Grand Paris: Growing Beyond its Borders

The metropolitan area is overseeing a series of public works to extend public transport and renew outlying communities

Approaching Paris by plane, the view of the city from the vantage point of the sky gives the impression that one is returning to the past. Much of the centre is as it was more than 100 years ago when Baron Haussmann transformed it. With Napoleon III’s blessing in 1853, he replaced with a stroke of the pen the centre’s narrow streets with boulevards whose wide expanses were to emphasize Parisian grandeur. 
The French capital has since returned to being a construction site as it expands its public transport network, revives neglected neighbourhoods and creates new ones, emphasizing – as have often been declared by President Emmanuel Macron, Mayor Anne Hidalgo and their respective predecessors – its status as one of the most modern metropolises in the world. This vision is an extension of the one elaborated by Francois Mitterand when he became president in 1981. In launching a series of ambitious projects in Paris, he argued that a civilization was judged by its architecture. And so his legacy lies with such works as the Musée d’Orsay, the Cité de la Villette and the Grand Louvre with the famous glass pyramid conceived by the architect Ieoh Ming Pei.

As it prepares to host the 2024 Olympics, Paris has embarked on a series of public works including a massive expansion of its public transport network called the Grand Paris Express. It will encircle the city with new train and metro lines to improve access to the centre for residents in peripheral – and sometime neglected - communities. The extended network is also expected to foster a revival if not the actual birth of districts in this periphery that belong to Grand Paris metropolis, an administrative structure that includes Paris and more than 120 municipalities. In turn, the metropolis of some seven million people is located in the region of île-de-France with Paris at its centre.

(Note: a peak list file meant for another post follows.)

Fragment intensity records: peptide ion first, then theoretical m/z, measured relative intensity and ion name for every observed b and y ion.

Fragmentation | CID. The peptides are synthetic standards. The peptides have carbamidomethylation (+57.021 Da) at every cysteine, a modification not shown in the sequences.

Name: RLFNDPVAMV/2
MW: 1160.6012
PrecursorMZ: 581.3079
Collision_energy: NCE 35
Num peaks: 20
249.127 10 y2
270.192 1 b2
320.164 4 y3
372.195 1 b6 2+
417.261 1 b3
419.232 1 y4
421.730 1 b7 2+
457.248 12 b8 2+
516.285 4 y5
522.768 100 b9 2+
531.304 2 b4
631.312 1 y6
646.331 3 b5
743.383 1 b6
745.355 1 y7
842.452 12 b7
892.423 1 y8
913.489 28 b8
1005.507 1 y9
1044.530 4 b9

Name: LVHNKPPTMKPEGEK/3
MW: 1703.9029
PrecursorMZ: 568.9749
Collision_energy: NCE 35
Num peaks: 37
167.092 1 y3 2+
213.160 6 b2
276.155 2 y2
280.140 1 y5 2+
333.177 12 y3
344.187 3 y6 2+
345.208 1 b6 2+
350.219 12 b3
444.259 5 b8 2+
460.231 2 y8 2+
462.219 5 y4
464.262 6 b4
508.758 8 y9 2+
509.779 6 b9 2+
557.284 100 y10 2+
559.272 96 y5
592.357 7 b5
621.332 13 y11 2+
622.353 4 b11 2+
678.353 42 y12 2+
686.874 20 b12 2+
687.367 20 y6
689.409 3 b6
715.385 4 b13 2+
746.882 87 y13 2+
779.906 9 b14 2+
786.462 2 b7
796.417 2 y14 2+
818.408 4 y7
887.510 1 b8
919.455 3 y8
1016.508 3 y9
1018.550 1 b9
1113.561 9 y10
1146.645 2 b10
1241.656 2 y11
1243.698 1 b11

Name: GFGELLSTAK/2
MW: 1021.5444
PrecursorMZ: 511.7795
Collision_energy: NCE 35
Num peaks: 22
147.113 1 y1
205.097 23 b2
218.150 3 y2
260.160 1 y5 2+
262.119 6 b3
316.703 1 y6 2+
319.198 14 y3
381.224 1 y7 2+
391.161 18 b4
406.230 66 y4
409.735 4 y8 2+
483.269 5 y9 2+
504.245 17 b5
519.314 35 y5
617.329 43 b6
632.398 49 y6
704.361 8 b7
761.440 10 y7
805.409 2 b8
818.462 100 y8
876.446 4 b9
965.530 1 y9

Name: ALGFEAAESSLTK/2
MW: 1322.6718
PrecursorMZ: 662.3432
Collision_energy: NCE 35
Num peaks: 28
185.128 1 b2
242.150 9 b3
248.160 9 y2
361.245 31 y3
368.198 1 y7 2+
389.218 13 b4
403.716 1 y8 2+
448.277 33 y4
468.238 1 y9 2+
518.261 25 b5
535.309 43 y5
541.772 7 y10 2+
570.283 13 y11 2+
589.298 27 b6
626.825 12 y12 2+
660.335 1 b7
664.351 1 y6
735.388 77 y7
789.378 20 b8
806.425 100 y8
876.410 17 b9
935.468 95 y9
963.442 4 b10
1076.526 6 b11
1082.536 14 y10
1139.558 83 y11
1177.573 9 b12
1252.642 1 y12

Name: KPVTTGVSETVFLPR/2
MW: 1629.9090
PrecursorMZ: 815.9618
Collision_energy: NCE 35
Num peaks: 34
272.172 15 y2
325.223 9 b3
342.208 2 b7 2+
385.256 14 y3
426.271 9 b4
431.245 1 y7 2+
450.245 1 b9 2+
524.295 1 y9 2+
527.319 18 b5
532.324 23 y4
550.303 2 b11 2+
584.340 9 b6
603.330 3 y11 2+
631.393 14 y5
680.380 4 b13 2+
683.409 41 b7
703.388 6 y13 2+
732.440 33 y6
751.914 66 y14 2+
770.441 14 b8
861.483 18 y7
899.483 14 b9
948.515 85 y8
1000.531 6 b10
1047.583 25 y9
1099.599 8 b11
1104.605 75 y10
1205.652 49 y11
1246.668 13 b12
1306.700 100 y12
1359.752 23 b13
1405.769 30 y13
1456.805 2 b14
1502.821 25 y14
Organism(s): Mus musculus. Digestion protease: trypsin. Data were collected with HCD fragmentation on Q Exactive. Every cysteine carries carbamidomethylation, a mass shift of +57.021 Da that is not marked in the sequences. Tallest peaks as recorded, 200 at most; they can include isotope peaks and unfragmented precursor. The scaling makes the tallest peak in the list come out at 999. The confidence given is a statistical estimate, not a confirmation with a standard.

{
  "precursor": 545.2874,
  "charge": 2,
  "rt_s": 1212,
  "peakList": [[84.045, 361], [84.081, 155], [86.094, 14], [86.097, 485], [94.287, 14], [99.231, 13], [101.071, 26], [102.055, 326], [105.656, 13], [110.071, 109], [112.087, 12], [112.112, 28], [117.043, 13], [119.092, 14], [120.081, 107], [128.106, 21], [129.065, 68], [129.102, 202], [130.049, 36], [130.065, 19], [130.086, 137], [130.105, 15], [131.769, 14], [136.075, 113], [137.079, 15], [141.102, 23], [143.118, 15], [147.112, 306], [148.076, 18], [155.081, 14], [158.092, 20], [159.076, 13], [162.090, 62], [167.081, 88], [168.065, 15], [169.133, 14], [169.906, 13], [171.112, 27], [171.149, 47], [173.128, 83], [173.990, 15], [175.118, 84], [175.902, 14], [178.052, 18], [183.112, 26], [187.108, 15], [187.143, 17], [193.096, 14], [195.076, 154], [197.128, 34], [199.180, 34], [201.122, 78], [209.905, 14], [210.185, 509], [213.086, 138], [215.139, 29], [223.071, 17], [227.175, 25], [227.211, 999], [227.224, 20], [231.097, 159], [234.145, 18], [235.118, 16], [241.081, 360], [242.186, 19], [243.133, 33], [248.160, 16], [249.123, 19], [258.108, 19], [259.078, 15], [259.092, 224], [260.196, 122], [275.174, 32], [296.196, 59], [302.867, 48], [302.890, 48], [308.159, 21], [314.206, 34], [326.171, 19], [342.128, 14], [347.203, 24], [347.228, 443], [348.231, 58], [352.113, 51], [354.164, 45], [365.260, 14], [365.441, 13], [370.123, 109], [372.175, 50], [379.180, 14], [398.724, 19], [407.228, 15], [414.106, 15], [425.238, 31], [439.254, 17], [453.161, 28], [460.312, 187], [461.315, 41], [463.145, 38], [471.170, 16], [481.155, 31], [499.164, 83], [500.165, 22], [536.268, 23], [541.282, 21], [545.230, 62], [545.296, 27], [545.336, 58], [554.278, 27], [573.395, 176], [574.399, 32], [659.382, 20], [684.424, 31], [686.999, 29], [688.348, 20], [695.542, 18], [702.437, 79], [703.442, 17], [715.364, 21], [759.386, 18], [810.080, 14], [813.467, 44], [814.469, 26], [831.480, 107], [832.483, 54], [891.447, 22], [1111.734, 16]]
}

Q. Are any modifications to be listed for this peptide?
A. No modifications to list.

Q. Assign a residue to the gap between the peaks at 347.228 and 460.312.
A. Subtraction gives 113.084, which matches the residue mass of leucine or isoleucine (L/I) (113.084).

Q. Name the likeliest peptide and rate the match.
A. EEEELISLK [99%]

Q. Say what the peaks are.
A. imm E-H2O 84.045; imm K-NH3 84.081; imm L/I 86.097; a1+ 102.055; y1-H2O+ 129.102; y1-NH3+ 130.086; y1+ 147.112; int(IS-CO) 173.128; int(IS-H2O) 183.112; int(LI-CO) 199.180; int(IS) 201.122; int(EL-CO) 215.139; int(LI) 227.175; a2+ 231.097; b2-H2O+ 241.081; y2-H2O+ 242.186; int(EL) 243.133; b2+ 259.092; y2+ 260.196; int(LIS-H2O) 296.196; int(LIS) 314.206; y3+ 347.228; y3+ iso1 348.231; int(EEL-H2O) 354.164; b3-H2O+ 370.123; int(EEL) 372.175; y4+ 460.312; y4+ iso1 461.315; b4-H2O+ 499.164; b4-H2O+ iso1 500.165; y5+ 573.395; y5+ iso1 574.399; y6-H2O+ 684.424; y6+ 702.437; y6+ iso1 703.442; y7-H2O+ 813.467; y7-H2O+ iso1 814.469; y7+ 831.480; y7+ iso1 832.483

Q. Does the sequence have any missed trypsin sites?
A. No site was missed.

The Grand Paris Express, scheduled to be completed by 2030 at a cost of some €25 billion, will be the natural progression of the metro and the Réseau express régional d’île-de-France, the regional train service better known as the RER.
It stands to benefit a number of outlying areas. The Val-de-Marne department to the southeast of Paris will have 14 of the 72 stations of the Grand Paris Express. At Les Ardoines there will be the construction of a series of buildings on 1.6 million square metres of land, a development that is expected to create 45,000 jobs. At Paris-Orly Airport, a nearby area be transformed into an ecological neighbourhood with offices, shopping centres, congress centres, exhibitions halls, markets and green spaces.


The municipality of Fontenay-sous-Bois, also in the southeast of Paris, will host a financial hub to be built based on the model of the La Défense business district in the city centre. It is where French bank Société Generale is having built its new headquarters. What makes it attractive is the extent to which it is served by public transport including the metro and the RER. The future Line 15 of the Grand Paris Express will also pass through it in the latest example of how access to such public services can serve to attract business.
The nearby municipality of Villejuif, also in the southeast, is overseeing the creation of the Grand Parc Campus covering hundreds of thousands of square metres that will host facilities dedicated to medical research such as a university hospital and a cancer centre for the Gustave Roussy Institute.

The centre of Paris is not missing out on this renewal. 
One project championed by Mayor Hidalgo is the innovative “Reinventer Paris”, which invites architects, archeologists, philosophers, artists and anyone else interested in proposing projects to renew areas of interest throughout the city. The latest chapter of the project is to look at ways of opening underground sights to the public, such as a passage under Pont-Neuf, the Tuilleries Tunnel and the Henri IV Tunnel.
«We are rejecting a Paris fossilized by nostalgia or, conversely, drowned in a contemporary movement towards standardization,» declares Hidalgo on the website promoting the initiative. «By opening up the scope of possibilities, by articulating urban, ecological and democratic revolutions, we are going to fashion the City of tomorrow: an open, decompartmentalized, vibrant and radiant place.»